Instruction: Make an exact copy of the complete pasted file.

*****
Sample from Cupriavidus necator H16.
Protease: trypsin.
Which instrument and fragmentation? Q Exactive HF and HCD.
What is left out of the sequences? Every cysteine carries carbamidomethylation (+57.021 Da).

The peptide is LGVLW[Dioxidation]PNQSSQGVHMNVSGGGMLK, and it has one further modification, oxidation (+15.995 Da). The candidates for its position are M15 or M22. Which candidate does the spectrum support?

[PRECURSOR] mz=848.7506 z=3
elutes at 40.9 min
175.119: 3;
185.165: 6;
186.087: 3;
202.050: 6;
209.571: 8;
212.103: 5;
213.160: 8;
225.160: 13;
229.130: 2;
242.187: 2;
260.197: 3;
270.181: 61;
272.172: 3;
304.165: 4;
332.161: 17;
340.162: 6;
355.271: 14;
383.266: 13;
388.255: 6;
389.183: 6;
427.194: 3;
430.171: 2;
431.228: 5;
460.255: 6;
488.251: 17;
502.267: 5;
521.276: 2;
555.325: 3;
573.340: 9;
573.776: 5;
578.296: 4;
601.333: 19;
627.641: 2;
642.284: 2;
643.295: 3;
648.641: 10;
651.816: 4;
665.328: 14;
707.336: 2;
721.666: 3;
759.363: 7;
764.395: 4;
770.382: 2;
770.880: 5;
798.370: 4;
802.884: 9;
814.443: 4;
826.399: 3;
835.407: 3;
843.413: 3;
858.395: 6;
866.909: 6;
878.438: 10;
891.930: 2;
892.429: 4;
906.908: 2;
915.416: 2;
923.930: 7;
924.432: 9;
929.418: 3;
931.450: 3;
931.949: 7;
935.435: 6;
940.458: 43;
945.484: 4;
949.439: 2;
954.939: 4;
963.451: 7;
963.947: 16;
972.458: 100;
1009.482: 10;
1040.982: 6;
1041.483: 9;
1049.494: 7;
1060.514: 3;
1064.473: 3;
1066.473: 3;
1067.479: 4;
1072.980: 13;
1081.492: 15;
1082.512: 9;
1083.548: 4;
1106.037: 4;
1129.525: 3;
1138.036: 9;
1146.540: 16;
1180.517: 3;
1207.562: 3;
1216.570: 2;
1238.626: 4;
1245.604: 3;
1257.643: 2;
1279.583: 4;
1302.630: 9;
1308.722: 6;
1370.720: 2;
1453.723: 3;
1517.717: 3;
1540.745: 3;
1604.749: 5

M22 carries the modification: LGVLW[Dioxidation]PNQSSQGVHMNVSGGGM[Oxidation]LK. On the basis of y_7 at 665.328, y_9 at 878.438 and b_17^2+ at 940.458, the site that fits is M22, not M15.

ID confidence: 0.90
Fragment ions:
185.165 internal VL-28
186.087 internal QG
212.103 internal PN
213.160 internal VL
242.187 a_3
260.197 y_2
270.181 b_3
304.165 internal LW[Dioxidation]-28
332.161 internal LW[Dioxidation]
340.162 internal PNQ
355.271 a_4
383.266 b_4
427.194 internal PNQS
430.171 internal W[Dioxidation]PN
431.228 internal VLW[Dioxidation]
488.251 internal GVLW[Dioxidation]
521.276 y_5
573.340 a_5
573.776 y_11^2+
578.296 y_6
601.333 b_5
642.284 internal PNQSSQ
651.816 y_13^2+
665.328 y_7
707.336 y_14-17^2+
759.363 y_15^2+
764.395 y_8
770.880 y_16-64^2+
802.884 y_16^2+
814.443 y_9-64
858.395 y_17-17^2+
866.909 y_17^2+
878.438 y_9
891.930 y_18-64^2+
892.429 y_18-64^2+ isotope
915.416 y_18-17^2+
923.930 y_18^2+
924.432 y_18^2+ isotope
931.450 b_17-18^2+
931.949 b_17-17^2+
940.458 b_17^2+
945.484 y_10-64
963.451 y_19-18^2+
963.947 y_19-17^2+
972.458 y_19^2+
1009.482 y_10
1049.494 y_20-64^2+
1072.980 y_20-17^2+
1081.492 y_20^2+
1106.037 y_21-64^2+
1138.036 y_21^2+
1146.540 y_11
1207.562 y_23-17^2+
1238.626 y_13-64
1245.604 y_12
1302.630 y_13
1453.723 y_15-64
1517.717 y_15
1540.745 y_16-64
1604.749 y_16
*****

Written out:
Sample from Cupriavidus necator H16.
Protease: trypsin.
Which instrument and fragmentation? Q Exactive HF and HCD.
What is left out of the sequences? Every cysteine carries carbamidomethylation (+57.021 Da).

The peptide is LGVLW[Dioxidation]PNQSSQGVHMNVSGGGMLK, and it has one further modification, oxidation (+15.995 Da). The candidates for its position are M15 or M22. Which candidate does the spectrum support?

[PRECURSOR] mz=848.7506 z=3
elutes at 40.9 min
175.119: 3;
185.165: 6;
186.087: 3;
202.050: 6;
209.571: 8;
212.103: 5;
213.160: 8;
225.160: 13;
229.130: 2;
242.187: 2;
260.197: 3;
270.181: 61;
272.172: 3;
304.165: 4;
332.161: 17;
340.162: 6;
355.271: 14;
383.266: 13;
388.255: 6;
389.183: 6;
427.194: 3;
430.171: 2;
431.228: 5;
460.255: 6;
488.251: 17;
502.267: 5;
521.276: 2;
555.325: 3;
573.340: 9;
573.776: 5;
578.296: 4;
601.333: 19;
627.641: 2;
642.284: 2;
643.295: 3;
648.641: 10;
651.816: 4;
665.328: 14;
707.336: 2;
721.666: 3;
759.363: 7;
764.395: 4;
770.382: 2;
770.880: 5;
798.370: 4;
802.884: 9;
814.443: 4;
826.399: 3;
835.407: 3;
843.413: 3;
858.395: 6;
866.909: 6;
878.438: 10;
891.930: 2;
892.429: 4;
906.908: 2;
915.416: 2;
923.930: 7;
924.432: 9;
929.418: 3;
931.450: 3;
931.949: 7;
935.435: 6;
940.458: 43;
945.484: 4;
949.439: 2;
954.939: 4;
963.451: 7;
963.947: 16;
972.458: 100;
1009.482: 10;
1040.982: 6;
1041.483: 9;
1049.494: 7;
1060.514: 3;
1064.473: 3;
1066.473: 3;
1067.479: 4;
1072.980: 13;
1081.492: 15;
1082.512: 9;
1083.548: 4;
1106.037: 4;
1129.525: 3;
1138.036: 9;
1146.540: 16;
1180.517: 3;
1207.562: 3;
1216.570: 2;
1238.626: 4;
1245.604: 3;
1257.643: 2;
1279.583: 4;
1302.630: 9;
1308.722: 6;
1370.720: 2;
1453.723: 3;
1517.717: 3;
1540.745: 3;
1604.749: 5

M22 carries the modification: LGVLW[Dioxidation]PNQSSQGVHMNVSGGGM[Oxidation]LK. On the basis of y_7 at 665.328, y_9 at 878.438 and b_17^2+ at 940.458, the site that fits is M22, not M15.

ID confidence: 0.90
Fragment ions:
185.165 internal VL-28
186.087 internal QG
212.103 internal PN
213.160 internal VL
242.187 a_3
260.197 y_2
270.181 b_3
304.165 internal LW[Dioxidation]-28
332.161 internal LW[Dioxidation]
340.162 internal PNQ
355.271 a_4
383.266 b_4
427.194 internal PNQS
430.171 internal W[Dioxidation]PN
431.228 internal VLW[Dioxidation]
488.251 internal GVLW[Dioxidation]
521.276 y_5
573.340 a_5
573.776 y_11^2+
578.296 y_6
601.333 b_5
642.284 internal PNQSSQ
651.816 y_13^2+
665.328 y_7
707.336 y_14-17^2+
759.363 y_15^2+
764.395 y_8
770.880 y_16-64^2+
802.884 y_16^2+
814.443 y_9-64
858.395 y_17-17^2+
866.909 y_17^2+
878.438 y_9
891.930 y_18-64^2+
892.429 y_18-64^2+ isotope
915.416 y_18-17^2+
923.930 y_18^2+
924.432 y_18^2+ isotope
931.450 b_17-18^2+
931.949 b_17-17^2+
940.458 b_17^2+
945.484 y_10-64
963.451 y_19-18^2+
963.947 y_19-17^2+
972.458 y_19^2+
1009.482 y_10
1049.494 y_20-64^2+
1072.980 y_20-17^2+
1081.492 y_20^2+
1106.037 y_21-64^2+
1138.036 y_21^2+
1146.540 y_11
1207.562 y_23-17^2+
1238.626 y_13-64
1245.604 y_12
1302.630 y_13
1453.723 y_15-64
1517.717 y_15
1540.745 y_16-64
1604.749 y_16